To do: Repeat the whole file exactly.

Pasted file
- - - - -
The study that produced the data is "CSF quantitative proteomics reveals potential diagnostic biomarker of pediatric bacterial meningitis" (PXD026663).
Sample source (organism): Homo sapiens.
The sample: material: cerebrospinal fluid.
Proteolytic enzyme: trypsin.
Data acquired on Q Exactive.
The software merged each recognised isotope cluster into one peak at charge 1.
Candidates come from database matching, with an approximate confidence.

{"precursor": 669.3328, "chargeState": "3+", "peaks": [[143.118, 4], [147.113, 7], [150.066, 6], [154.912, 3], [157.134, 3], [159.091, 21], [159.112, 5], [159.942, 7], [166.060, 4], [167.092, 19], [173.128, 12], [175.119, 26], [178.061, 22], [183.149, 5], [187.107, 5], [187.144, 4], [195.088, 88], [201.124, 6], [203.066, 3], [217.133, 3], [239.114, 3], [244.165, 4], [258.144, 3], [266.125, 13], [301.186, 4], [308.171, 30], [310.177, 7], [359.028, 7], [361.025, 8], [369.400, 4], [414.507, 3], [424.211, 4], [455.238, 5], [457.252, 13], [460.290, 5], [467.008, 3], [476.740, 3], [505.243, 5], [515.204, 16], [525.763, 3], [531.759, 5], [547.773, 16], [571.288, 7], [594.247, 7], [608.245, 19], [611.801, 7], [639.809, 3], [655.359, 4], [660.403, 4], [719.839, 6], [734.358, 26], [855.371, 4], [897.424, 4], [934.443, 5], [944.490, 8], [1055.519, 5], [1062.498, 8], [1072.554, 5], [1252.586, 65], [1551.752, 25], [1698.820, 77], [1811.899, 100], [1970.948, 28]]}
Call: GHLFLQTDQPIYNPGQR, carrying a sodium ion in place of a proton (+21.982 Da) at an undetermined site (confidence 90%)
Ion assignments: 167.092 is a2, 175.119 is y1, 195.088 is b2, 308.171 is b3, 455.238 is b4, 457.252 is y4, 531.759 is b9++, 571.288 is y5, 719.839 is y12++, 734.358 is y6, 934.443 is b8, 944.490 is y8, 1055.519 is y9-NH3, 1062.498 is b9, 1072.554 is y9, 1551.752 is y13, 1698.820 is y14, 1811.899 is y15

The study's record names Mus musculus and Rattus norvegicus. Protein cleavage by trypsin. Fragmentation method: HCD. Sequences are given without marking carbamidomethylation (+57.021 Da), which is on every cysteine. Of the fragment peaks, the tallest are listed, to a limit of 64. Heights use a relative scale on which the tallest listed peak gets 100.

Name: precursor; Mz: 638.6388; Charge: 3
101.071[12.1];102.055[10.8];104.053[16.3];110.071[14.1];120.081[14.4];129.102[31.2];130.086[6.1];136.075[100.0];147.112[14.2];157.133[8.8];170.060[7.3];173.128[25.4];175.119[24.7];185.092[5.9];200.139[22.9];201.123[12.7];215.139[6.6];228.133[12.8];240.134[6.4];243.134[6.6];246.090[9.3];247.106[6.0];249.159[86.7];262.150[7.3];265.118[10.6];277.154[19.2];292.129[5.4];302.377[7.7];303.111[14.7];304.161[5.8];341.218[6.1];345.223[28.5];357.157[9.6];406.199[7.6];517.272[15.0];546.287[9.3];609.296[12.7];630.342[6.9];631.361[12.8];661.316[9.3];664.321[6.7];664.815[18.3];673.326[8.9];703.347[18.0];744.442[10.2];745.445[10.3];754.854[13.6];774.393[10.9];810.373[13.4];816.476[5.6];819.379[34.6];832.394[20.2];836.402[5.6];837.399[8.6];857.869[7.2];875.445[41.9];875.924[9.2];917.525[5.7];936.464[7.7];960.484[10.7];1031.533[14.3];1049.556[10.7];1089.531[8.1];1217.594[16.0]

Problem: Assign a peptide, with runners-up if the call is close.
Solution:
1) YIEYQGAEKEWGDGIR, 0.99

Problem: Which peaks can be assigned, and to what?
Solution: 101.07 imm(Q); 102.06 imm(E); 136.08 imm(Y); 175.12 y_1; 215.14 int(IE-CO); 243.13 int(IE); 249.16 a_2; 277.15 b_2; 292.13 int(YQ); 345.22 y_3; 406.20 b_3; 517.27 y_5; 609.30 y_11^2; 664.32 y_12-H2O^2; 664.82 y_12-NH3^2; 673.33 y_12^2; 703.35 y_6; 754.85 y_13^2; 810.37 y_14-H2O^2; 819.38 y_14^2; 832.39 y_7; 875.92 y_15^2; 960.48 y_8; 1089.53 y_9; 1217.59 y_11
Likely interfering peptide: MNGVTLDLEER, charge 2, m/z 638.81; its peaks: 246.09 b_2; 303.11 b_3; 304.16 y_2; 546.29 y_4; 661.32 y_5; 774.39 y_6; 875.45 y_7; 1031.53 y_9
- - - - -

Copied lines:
The study that produced the data is "CSF quantitative proteomics reveals potential diagnostic biomarker of pediatric bacterial meningitis" (PXD026663).
Sample source (organism): Homo sapiens.
The sample: material: cerebrospinal fluid.
Proteolytic enzyme: trypsin.
Data acquired on Q Exactive.
The software merged each recognised isotope cluster into one peak at charge 1.
Candidates come from database matching, with an approximate confidence.

{"precursor": 669.3328, "chargeState": "3+", "peaks": [[143.118, 4], [147.113, 7], [150.066, 6], [154.912, 3], [157.134, 3], [159.091, 21], [159.112, 5], [159.942, 7], [166.060, 4], [167.092, 19], [173.128, 12], [175.119, 26], [178.061, 22], [183.149, 5], [187.107, 5], [187.144, 4], [195.088, 88], [201.124, 6], [203.066, 3], [217.133, 3], [239.114, 3], [244.165, 4], [258.144, 3], [266.125, 13], [301.186, 4], [308.171, 30], [310.177, 7], [359.028, 7], [361.025, 8], [369.400, 4], [414.507, 3], [424.211, 4], [455.238, 5], [457.252, 13], [460.290, 5], [467.008, 3], [476.740, 3], [505.243, 5], [515.204, 16], [525.763, 3], [531.759, 5], [547.773, 16], [571.288, 7], [594.247, 7], [608.245, 19], [611.801, 7], [639.809, 3], [655.359, 4], [660.403, 4], [719.839, 6], [734.358, 26], [855.371, 4], [897.424, 4], [934.443, 5], [944.490, 8], [1055.519, 5], [1062.498, 8], [1072.554, 5], [1252.586, 65], [1551.752, 25], [1698.820, 77], [1811.899, 100], [1970.948, 28]]}
Call: GHLFLQTDQPIYNPGQR, carrying a sodium ion in place of a proton (+21.982 Da) at an undetermined site (confidence 90%)
Ion assignments: 167.092 is a2, 175.119 is y1, 195.088 is b2, 308.171 is b3, 455.238 is b4, 457.252 is y4, 531.759 is b9++, 571.288 is y5, 719.839 is y12++, 734.358 is y6, 934.443 is b8, 944.490 is y8, 1055.519 is y9-NH3, 1062.498 is b9, 1072.554 is y9, 1551.752 is y13, 1698.820 is y14, 1811.899 is y15

The study's record names Mus musculus and Rattus norvegicus. Protein cleavage by trypsin. Fragmentation method: HCD. Sequences are given without marking carbamidomethylation (+57.021 Da), which is on every cysteine. Of the fragment peaks, the tallest are listed, to a limit of 64. Heights use a relative scale on which the tallest listed peak gets 100.

Name: precursor; Mz: 638.6388; Charge: 3
101.071[12.1];102.055[10.8];104.053[16.3];110.071[14.1];120.081[14.4];129.102[31.2];130.086[6.1];136.075[100.0];147.112[14.2];157.133[8.8];170.060[7.3];173.128[25.4];175.119[24.7];185.092[5.9];200.139[22.9];201.123[12.7];215.139[6.6];228.133[12.8];240.134[6.4];243.134[6.6];246.090[9.3];247.106[6.0];249.159[86.7];262.150[7.3];265.118[10.6];277.154[19.2];292.129[5.4];302.377[7.7];303.111[14.7];304.161[5.8];341.218[6.1];345.223[28.5];357.157[9.6];406.199[7.6];517.272[15.0];546.287[9.3];609.296[12.7];630.342[6.9];631.361[12.8];661.316[9.3];664.321[6.7];664.815[18.3];673.326[8.9];703.347[18.0];744.442[10.2];745.445[10.3];754.854[13.6];774.393[10.9];810.373[13.4];816.476[5.6];819.379[34.6];832.394[20.2];836.402[5.6];837.399[8.6];857.869[7.2];875.445[41.9];875.924[9.2];917.525[5.7];936.464[7.7];960.484[10.7];1031.533[14.3];1049.556[10.7];1089.531[8.1];1217.594[16.0]

Problem: Assign a peptide, with runners-up if the call is close.
Solution:
1) YIEYQGAEKEWGDGIR, 0.99

Problem: Which peaks can be assigned, and to what?
Solution: 101.07 imm(Q); 102.06 imm(E); 136.08 imm(Y); 175.12 y_1; 215.14 int(IE-CO); 243.13 int(IE); 249.16 a_2; 277.15 b_2; 292.13 int(YQ); 345.22 y_3; 406.20 b_3; 517.27 y_5; 609.30 y_11^2; 664.32 y_12-H2O^2; 664.82 y_12-NH3^2; 673.33 y_12^2; 703.35 y_6; 754.85 y_13^2; 810.37 y_14-H2O^2; 819.38 y_14^2; 832.39 y_7; 875.92 y_15^2; 960.48 y_8; 1089.53 y_9; 1217.59 y_11
Likely interfering peptide: MNGVTLDLEER, charge 2, m/z 638.81; its peaks: 246.09 b_2; 303.11 b_3; 304.16 y_2; 546.29 y_4; 661.32 y_5; 774.39 y_6; 875.45 y_7; 1031.53 y_9